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The Art Of Adire Gave This Textile Artist Global Fame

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Textile
artist Nike Davies-Okundaye worked as a construction laborer and
carried water and firewood to survive. The art of adire gave her global
fame and she is now educating generations of women in Nigeria.

There was no way Nike Davies-Okundaye could look the other way. For after all, she too had been a victim in her early teens. 

Too many women were being pushed down the traditional path of marriage and child-rearing in her country.

Born
in 1951 in Ogidi-Ijumu, a small village in western Nigeria known for
its spectacular rock formations and traditional art industry,
Davies-Okundaye resolved to fight this practice four decades ago.

“By
the age of 13, they wanted to marry me off because my father had no
money. I had to run away from home and join a traveling theater. I said I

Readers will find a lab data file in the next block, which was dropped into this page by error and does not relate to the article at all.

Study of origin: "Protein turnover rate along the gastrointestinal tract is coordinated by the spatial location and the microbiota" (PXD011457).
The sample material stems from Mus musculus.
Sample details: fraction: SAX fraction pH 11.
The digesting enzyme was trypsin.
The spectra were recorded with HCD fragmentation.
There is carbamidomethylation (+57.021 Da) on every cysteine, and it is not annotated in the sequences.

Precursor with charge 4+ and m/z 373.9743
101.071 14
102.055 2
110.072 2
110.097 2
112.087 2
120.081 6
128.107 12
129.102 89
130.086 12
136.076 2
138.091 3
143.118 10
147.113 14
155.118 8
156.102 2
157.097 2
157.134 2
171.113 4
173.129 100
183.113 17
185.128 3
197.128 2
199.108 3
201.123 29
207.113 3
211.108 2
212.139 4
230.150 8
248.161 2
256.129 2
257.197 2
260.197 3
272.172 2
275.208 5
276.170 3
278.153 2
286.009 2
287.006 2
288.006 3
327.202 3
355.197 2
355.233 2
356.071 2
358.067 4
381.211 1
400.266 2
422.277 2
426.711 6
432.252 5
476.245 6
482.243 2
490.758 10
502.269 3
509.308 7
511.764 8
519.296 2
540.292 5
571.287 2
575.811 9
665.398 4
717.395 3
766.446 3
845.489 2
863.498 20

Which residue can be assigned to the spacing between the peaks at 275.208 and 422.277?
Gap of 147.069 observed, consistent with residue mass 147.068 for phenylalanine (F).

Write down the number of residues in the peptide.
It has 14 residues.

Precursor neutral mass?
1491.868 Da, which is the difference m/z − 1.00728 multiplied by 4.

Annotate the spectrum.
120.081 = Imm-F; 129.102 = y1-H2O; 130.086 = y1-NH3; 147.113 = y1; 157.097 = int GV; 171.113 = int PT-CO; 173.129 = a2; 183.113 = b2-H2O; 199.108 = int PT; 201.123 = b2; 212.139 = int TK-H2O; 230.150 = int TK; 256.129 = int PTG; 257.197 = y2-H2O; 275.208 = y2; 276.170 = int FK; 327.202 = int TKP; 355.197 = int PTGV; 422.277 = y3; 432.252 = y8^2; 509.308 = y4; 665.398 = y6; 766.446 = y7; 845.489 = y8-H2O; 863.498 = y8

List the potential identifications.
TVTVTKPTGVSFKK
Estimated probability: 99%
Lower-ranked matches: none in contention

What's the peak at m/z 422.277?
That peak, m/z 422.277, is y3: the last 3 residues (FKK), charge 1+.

didn’t want to marry and wanted to pursue art,” recalls the
internationally-renowned Lagos-based artist.

Not wanting to become
one of six wives to a minister, Davies-Okundaye found her escape
through adire, the name given to the Yoruba craft of tie-and-dye where
indigo-dyed cloth is made using a variety of resist-dyeing techniques.
Growing up in a predominantly art and craft household, Davies-Okundaye
is a fifth-generation artist who decided to take the craft seriously due
to poverty.

“I had no money to go to school and the first
education parents give you is to teach you what they do. So, when I
finished primary six and I had no support to go to secondary school, I
said to myself, ‘let me master art so I can teach other women to also
use their hand to make a living through their own artwork’.”

Davies-Okundaye
was forced to work in the male-dominated construction sector, carrying
concrete in pans to builders in order to save one shilling, just enough
to buy a yard of fabric to create what she called wall-hanging art.